Millennial Small Business Trends

Every year the Small Business Trends Alliance (SBTA) and Guidant Financial do a survey about the state of small business to gain insights into how business is changing and learn about millennial businesses in the U.S. Below we’ll recount their findings about how these young business owners work, their challenges, preferences and how this differs among generations.

Who are Millennial Small Business Owners?

A more diverse group than any other generation, a millennial entrepreneur is 77% more likely to be African American than a boomer business owner. A quarter of millennial small business owners are hispanic versus 11% in the boomer generation.

Women make up 28% of millennial small business owners, which is 12% higher than the national average and 22% higher than boomer small business owners. Whilst the majority of millennial small business owners are men at 72% there is a trendline of increasing female led small business.


Millennial Small business owners also showed university education isn’t necessary to be a successful owner operator. 45% of millennials surveyed reported only a high school degree or GED as their highest achieved education. Whilst only 28% of boomers had the same level of education. 

Millennial Small Business Owners Sentiment

A majority of Millennial men who own their own small business are very happy in their chosen profession, with 53% reporting to be 9/10 on a happiness scale. Millennial women were less happy, with 10% fewer women rating themselves 9/10. In total 52% of millennial business owners are very happy versus 54% of boomers reporting the same level of happiness.

Confidence in the state of climate and politics averaged 7/10 (10 being the most confident) for millennial business owners, the same for boomers. The main difference was 19% more millennials (than boomers) answered in the 1-5 range, showing that more millennials had lower confidence . Conversely 3% more millennials answered in the 9-10 range which indicated more confidence, so there is more variance in millennial sentiment. Female millennial business owners were 13% less confident than their male counterparts.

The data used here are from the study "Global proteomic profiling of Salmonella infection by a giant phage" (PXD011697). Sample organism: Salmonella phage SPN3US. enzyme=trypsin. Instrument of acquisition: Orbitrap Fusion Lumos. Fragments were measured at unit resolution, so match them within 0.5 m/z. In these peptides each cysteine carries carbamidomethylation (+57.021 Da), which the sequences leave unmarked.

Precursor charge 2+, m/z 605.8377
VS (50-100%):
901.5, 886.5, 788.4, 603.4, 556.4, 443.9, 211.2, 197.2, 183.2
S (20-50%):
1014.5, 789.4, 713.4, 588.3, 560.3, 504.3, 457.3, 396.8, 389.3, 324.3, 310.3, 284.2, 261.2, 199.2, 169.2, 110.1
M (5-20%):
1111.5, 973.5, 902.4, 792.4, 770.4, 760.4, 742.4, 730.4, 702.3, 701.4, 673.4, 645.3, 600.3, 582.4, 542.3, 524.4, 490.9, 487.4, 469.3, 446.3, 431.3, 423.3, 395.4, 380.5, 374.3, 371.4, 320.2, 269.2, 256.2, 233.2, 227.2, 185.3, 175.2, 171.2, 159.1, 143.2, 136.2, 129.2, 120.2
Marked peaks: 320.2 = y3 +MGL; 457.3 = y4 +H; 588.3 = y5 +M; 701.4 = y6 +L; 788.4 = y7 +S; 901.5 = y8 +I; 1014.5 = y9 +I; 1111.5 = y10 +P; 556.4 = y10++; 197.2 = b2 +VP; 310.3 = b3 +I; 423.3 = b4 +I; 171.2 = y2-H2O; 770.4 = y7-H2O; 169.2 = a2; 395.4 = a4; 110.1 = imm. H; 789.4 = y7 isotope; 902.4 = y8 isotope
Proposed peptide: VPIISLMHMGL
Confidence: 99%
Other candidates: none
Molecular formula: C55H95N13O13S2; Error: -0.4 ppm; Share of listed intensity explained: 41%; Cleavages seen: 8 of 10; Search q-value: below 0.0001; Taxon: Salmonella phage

Millennial Businesses Characteristics

Millennial owned businesses have higher profitability, with 80% reporting a profit which is 4% higher than the national average. Millennials preferred independent ventures as opposed to franchises, with 67% owning independent businesses and 27% having purchased existing independent businesses. In comparison to the 36% of boomers who own and run independent businesses.

The industries millennials are involved in are very broad. Millennial men open business across every industry whilst women focus in more niche areas, with 39% working in health, beauty and fitness businesses.

Last year the top issue for both boomers and millennials was lack of capital (access to capital) and or cash flow. Millennial businesses are 14% more likely to have money issues – which was 36% of millennial businesses compared to 32% of boomers. The other large issues for millennial businesses included: marketing, administrative work, booking keeping and payroll, time management, recruiting and worker retention. Recruitment and retention was one of the stickier issues with 52% of millennials employing 2-10 staff members. 40% of millennial businesses are solely owned and run by their owner versus 31% of boomer businesses.

In the survey when millennial business owners were asked what they would do if they had access to more capital, they mentioned a number of investments they would make. New tools and equipment was the top reported investment accounting for 21% of responses, spending more on marketing and advertising was how 19% would spend extra capital. Whilst 19% also reported they’d use extra cash to expand their business.

Millennial Businesses Financing Trends

A lot of millennial businesses had issues with access to financing. Unfortunately most business lenders require collateral like a home or retirement fund in order to lend money, which many millennial business owners didn’t have access to. These issues may account for why the majority of businesses, 76%, were acquired for under $100,000 and why cash was the main form of financing which accounted for 43% of funding received. Meanwhile 32% of boomers used cash to finance their company and 59% bough their business for under $100,000.

Millennials also relied on help from friends and family, lines of credit (like personal credit cards) and non traditional loans like unsecured loans and peer to peer loans.

A Bright Outlook

Millennial run business are the future backbone of the American economy, that future is more inclusive and diverse but has some way to go. Millennials are optimistic yet also worried about the prospect of a future world as climates change and politics gets weirder. They’re an innovative generation that embrace change and technology and are poised to takeover for retiring boomers.